Student loans are getting a bad rap. On any given day you can read stories about recent grads who unknowingly took out tens or hundreds of thousands of dollars to pay for college and now cannot repay them or make ends meet. Because of this, new products are coming to the market to help students attend and afford college without being burdened by the cost of repaying the loans. One product that is growing in popularity is an income share agreement.

In this post, I will walk you through how an income share agreement works as well as some of the benefits and drawbacks of such a plan.

What Is An Income Share Agreement?

An income share agreement is an agreement you make with a third party in which you will repay the third party a percentage of your income for a set period of time in exchange for receiving a fixed amount of money.

In many cases, an income share agreement looks like this:

  • Repay 5-10% of income for 10-15 years
  • Repay 10-15% of income for 5-7 years

For example, let’s say I enter into an agreement and receive $50,000 for college. Once I graduate, I have to pay the lender either 5-10% of my income every year for 10-15 years or I could pay them 10-15% of my income each year for 5-7 years.

So now that we know the basics, what are the benefits and drawbacks to income share agreements?


Set Repayment Terms: unlike with student loans where the term and amount can vary based on many factors, including how much your pay each month, with an ISA, you know what you are paying back. It is a set amount each and every month for a set period of time.

No Interest: income share agreements don’t accrue interest, so you won’t borrow $50,000 and end up paying back that amount plus 6% in interest charges.

Save Money: you could potentially save money by going with an ISA. This would happen if you were to take out a large sum of money and end up in a low paying job. Ideally, you wouldn’t want to be stuck in a low paying job, but it is nice to know regardless of your income, you are only paying a set percent each month.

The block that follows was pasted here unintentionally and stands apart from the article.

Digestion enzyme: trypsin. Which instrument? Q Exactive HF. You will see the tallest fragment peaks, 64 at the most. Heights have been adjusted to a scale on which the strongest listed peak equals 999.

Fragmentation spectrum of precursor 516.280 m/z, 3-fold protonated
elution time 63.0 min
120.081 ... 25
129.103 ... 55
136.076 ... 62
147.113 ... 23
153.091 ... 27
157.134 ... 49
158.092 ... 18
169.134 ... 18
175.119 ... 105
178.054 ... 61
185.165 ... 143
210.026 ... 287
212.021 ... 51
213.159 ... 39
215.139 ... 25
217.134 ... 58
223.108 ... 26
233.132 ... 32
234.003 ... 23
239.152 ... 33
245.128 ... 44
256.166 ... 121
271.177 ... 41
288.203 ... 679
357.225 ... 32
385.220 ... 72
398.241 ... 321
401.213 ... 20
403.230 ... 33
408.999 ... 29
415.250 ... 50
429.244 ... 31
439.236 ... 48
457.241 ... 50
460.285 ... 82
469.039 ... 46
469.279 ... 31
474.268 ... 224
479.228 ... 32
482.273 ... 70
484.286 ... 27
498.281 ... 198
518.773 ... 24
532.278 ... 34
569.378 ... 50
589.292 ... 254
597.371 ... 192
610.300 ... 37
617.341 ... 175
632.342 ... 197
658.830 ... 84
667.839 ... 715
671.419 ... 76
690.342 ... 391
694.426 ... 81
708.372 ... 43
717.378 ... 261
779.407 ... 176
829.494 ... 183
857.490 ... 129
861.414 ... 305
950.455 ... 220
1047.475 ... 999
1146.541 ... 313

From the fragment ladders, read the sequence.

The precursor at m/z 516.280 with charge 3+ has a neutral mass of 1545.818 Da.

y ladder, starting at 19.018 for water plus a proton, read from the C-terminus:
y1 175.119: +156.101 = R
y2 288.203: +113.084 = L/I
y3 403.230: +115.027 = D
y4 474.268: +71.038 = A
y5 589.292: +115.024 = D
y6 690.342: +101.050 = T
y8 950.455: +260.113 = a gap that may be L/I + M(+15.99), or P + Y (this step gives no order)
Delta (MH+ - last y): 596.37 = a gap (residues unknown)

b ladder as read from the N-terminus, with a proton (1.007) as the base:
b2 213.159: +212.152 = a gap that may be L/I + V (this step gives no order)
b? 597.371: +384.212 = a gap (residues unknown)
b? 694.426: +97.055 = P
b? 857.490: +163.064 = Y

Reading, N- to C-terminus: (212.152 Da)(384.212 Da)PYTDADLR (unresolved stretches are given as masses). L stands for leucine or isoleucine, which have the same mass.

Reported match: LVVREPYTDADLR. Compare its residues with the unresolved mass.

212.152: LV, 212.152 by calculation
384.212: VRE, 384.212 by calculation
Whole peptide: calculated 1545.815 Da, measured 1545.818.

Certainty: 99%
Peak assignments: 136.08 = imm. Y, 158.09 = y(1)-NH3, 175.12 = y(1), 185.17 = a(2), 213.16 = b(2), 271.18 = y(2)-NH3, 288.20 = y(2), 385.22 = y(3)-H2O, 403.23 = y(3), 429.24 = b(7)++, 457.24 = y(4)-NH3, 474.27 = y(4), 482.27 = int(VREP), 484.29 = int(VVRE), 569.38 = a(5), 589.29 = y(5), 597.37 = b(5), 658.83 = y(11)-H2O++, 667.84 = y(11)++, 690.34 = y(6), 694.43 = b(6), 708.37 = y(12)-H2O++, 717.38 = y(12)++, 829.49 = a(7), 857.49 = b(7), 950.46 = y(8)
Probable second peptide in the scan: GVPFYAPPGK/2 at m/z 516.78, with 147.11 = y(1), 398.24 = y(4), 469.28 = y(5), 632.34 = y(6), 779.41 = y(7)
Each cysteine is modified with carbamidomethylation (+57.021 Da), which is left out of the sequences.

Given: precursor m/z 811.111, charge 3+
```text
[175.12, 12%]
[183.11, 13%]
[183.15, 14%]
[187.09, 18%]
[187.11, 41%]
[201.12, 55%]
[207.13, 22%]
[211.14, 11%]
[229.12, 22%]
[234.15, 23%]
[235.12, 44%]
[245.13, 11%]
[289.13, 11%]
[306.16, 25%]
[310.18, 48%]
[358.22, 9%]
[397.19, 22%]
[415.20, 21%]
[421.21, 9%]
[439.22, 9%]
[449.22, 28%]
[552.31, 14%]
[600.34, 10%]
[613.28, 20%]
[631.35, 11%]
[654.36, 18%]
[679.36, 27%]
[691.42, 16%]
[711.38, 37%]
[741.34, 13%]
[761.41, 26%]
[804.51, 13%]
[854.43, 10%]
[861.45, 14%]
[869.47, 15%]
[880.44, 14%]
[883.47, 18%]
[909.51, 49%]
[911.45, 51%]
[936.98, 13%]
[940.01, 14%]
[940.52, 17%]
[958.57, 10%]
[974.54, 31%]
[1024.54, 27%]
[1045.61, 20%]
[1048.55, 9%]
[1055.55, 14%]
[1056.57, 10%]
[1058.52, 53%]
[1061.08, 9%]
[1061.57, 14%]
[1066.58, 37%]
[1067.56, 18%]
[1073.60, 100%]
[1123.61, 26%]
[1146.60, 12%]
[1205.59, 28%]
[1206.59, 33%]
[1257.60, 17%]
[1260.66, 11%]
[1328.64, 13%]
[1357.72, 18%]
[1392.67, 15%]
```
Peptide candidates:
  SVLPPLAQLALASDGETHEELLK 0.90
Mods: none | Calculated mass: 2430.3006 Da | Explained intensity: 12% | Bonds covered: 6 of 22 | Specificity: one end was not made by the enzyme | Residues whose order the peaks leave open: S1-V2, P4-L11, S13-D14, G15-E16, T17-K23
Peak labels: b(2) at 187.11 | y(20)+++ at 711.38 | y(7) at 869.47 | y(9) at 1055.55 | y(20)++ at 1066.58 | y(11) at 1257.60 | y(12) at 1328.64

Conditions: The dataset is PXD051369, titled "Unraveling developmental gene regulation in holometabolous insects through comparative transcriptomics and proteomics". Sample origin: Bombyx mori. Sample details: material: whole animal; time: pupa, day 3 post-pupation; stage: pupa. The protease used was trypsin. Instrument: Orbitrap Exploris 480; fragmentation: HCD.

Caps: there is a cap on the amount you end up repaying. For example, if you land a high paying job, your repayment may be capped at 2-3 times the amount you borrowed.


Overpay: while underpaying is rare, you could easily over pay. In this scenario, you might land a high paying job and end up paying back much more than you borrowed.

Limited Investors: the people that are lending the money decide who they want to essentially ìinvestî in by offering an income share agreement. In the case of low earning degrees, some investors may not want to offer an investment leaving the student with the only option of student loans.

No Prepayment: with student loans, you can pay more each month to save on interest charges and to get rid of the monthly payments quicker. With an ISA, you are on the hook for the entire 5-15 years, depending on the schedule you choose.

Final Thoughts

Before you jump at that chance to skip out on student loans and instead enter into an income share agreement, be sure to do your homework. Make sure it makes financial sense for you and doesn’t end up costing you more money in the long run.

Additionally, understand that many colleges and universities are only in the trial phase with regards to income share agreements. In other words, you might be stuck with taking out student loans for the time being until more college sign off on using an income share agreement.